I brought him back to our house and we fed him lunch. While he ate, he explained that he did not know what to do. He had been able to find a few small jobs that paid a dollar or two, but nothing significant. He also explained that he and his family would be evicted tomorrow unless they could come up with Q.500.00 (about $65 rent). He told us, through tears, that they had no food or money and that he felt like a failure as a husband and father. His wife had just told him this morning that she didn’t want to live any longer.

20140529_132547So, we loaded up a basket of food and went to visit. When we arrived at their home we found a small one room house with a thin foam pad about the size of a single mattress. The four of them sleep on that every night. We also found that he was telling the truth about having no food.

His son, Manuel, is indeed deaf and is unable to speak. Both he and his sister were well behaved and the parents were loving. But their situation was desperate.

20140529_132532As I told them that we were going to help, the hugged each other and wept openly. Our first order of business was to give them one month’s rent and an additional Q100.00 to help with incidental expenses such as charcoal for their tiny grill so they could cook the food we had just brought. They brought out a pair of hearing aids that had been provided to them through Ronald McDonald charities when he was only three. But he has now outgrown the molds and they cannot afford the Q.250.00 (about $35) to have new earpieces molded. But even if they could pay for that, they cannot afford the Q.100.00 per month for the special batteries that the aids require.

So, we have committed to help long-term and are trusting God for His provision. If you would like to help by sponsoring the following, please let me know at

New hearing aid molds – $35.00 one time

Food and hearing aid batteries – $42.00 each month

Rent – $65.00 a month until we can help Manuel Sr. find work

You can visit Manuel’s sponsorship page at: 

Or, you can see all the children awaiting sponsorship by visiting:

Would you please pray for me? I truly need God’s help so that I don’t look away from the need. I also need His help so that I don’t look at finances when deciding whether or not to accept a child into our home or when deciding to help a family. I am weak and foolish and need to look to my Jesus who is both strong and wise. Sometimes I forget that.

On a brighter note, in about 3 hours our family will be heading to the airport to pick up Brittney, who has been in the States for the last five months! She has now completed her student teaching requirements and all the required work to receive her double degree in Elementary Education and Special Education. We are so proud of her, and even more excited to see her again!

That is all for now! Blessings from Guatemala!

Daryl, Wanda and the Crew

Friday, May 23, 2014

No Heroes

On a regular basis I encounter people who ask me how I ended up in Guatemala doing this kind of ministry. It is a good question, and I have spent a lot of time thinking about the answer. It is easy to throw out a quick response of “God called us.” But the actual answer goes even deeper than that.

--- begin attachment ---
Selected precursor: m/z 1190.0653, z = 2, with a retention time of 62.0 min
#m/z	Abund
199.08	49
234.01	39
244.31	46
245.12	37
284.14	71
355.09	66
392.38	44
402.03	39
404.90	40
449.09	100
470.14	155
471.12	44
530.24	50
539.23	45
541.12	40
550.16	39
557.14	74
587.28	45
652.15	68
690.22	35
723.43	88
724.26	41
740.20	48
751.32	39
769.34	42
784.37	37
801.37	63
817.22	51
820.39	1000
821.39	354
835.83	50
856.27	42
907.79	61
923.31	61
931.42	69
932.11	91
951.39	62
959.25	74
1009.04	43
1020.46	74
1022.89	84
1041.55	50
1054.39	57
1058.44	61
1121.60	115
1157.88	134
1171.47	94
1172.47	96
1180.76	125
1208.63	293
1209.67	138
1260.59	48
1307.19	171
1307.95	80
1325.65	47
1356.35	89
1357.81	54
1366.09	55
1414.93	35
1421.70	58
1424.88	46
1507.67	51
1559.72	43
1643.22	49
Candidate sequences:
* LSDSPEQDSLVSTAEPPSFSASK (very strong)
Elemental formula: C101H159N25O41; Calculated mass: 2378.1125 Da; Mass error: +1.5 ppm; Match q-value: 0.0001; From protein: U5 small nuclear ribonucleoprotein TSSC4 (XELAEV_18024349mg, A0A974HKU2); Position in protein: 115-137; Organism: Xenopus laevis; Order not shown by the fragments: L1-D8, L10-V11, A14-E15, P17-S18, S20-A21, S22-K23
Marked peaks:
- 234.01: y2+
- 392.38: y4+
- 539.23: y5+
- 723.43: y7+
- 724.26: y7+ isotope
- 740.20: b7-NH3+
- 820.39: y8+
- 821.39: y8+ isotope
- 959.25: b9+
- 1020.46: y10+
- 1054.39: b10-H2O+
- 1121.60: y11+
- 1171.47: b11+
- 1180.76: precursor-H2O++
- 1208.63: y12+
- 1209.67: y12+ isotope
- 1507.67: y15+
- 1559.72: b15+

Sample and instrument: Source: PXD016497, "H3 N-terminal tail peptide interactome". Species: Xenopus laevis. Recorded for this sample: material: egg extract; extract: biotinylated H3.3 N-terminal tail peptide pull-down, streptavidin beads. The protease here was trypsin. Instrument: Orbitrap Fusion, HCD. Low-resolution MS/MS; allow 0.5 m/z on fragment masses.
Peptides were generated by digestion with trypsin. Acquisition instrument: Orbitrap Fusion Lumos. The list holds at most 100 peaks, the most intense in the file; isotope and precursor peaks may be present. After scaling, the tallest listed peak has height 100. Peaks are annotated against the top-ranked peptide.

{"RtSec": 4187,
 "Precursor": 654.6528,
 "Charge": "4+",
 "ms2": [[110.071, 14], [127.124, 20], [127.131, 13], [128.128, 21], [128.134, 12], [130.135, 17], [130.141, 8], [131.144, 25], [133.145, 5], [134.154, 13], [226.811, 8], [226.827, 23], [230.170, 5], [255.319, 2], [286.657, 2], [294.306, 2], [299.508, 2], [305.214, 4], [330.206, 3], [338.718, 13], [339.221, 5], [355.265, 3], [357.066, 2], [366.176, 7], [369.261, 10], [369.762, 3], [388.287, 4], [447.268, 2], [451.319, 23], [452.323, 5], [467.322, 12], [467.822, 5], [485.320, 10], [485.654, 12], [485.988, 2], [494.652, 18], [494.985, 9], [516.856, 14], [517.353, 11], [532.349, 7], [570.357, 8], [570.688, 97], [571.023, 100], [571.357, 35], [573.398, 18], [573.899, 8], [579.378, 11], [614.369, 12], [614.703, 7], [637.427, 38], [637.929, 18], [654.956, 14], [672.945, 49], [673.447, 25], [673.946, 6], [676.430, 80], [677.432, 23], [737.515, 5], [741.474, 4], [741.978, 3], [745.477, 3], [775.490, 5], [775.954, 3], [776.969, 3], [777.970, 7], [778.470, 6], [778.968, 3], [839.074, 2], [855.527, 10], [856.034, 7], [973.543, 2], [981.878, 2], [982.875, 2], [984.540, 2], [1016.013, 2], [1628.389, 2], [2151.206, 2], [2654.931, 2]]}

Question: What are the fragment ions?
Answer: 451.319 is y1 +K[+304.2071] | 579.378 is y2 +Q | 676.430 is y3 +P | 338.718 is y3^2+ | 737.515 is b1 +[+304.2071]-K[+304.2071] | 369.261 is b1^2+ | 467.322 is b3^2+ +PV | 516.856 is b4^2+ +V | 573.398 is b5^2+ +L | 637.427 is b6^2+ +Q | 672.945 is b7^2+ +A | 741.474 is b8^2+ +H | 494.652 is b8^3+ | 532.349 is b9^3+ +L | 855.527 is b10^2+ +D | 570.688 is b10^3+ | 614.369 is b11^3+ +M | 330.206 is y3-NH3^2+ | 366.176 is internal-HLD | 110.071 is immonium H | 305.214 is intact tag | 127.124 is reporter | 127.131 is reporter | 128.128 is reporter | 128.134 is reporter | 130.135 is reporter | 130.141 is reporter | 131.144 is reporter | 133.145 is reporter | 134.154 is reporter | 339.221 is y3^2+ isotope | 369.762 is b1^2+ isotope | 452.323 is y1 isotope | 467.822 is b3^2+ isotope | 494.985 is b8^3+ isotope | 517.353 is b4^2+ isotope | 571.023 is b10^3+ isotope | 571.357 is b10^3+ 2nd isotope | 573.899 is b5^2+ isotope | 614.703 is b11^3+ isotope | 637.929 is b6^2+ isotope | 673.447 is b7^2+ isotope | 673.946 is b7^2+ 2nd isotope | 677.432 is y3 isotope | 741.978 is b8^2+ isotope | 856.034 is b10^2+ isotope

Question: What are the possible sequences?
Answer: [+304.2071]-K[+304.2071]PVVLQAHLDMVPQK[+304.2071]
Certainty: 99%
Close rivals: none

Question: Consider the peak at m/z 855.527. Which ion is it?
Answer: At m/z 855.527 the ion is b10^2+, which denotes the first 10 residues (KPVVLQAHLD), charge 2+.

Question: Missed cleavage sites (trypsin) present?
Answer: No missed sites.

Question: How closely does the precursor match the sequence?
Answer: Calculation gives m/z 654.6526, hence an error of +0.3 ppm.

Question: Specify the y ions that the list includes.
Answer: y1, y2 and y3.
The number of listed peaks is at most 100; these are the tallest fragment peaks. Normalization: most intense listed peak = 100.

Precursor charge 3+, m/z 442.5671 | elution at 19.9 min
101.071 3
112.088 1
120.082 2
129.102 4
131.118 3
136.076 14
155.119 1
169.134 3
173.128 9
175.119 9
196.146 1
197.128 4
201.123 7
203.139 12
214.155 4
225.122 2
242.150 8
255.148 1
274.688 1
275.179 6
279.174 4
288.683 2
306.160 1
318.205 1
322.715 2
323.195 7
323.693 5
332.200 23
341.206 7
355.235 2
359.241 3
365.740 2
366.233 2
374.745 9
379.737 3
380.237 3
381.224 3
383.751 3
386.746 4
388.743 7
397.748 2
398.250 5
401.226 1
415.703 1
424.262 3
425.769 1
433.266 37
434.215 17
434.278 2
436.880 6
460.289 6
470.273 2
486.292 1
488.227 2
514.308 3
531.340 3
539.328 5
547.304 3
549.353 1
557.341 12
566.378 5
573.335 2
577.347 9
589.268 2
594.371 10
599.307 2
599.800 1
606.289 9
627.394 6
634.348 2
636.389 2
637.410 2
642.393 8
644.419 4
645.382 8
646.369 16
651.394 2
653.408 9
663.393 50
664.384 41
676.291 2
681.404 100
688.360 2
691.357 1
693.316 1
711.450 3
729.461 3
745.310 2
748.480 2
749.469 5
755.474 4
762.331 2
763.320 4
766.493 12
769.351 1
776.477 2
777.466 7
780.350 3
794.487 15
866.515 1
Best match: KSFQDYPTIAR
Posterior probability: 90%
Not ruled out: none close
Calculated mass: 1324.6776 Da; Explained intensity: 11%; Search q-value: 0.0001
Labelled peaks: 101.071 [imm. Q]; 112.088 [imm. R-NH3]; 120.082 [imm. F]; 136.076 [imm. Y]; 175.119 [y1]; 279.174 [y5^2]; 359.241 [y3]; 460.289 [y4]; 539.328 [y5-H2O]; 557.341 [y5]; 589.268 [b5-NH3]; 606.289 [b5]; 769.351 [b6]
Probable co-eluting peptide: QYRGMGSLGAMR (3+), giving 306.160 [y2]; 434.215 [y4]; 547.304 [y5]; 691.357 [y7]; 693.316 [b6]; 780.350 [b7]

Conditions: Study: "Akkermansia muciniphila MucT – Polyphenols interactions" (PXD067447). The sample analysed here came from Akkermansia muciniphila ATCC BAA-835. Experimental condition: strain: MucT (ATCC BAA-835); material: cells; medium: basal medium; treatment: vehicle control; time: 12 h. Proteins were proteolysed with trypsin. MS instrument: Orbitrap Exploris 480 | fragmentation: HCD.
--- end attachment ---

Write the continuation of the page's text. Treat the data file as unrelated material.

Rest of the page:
How did I end up here? The real answer is that I discovered a secret that completely rocked my world. It was a revolutionary truth that had remained hidden for most of my life, but when I discovered it, it forever changed me and my family.

If you are interested, I will share it with you. Lean close into your screen and I will digitally whisper it to you. Ready? Here you go…

There are no heroes.

Did you catch that? It is an amazing truth!

hero1For most of my life I assume there were heroes. Through the first half of my Christian walk I would encounter people that just seemed better, brighter and more filled with faith than me, and I would put them on a pedestal. They were the missionaries. They were those who would begin ministries that would thrive and touch the world. They were the ones that I saw making a real difference for the kingdom. And I labeled them heroes.

They had it all figured out. They didn’t wrestle with doubts and fears. They knew just what to do. They never fell into discouragement. They never screwed up. They never wondered if they were doing the right thing. They heard God’s voice clearly and followed Him boldly.

And, of course, I did not place myself among them. I could never fit in with such a group. I could never be used in those ways. Sure, I could be faithful in a few little things, and God would probably bless some of them. But I could never be a hero. (And I was right.)

In my mind there were the heroes of the faith…and then there was the rest of us. Those who do great things for God and those of us who somehow survive intact. I knew, in my heart, that I would always be a part of the latter.

When I was about 10 years old my father, in a moment of anger and frustration, pointed his finger at me and spoke words that I will never forget. They scarred me so deeply that I still feel them 37 years later. They have governed the way I see myself and the way I have approached the world for much of my life. What did he say?

“You will never amount to anything!”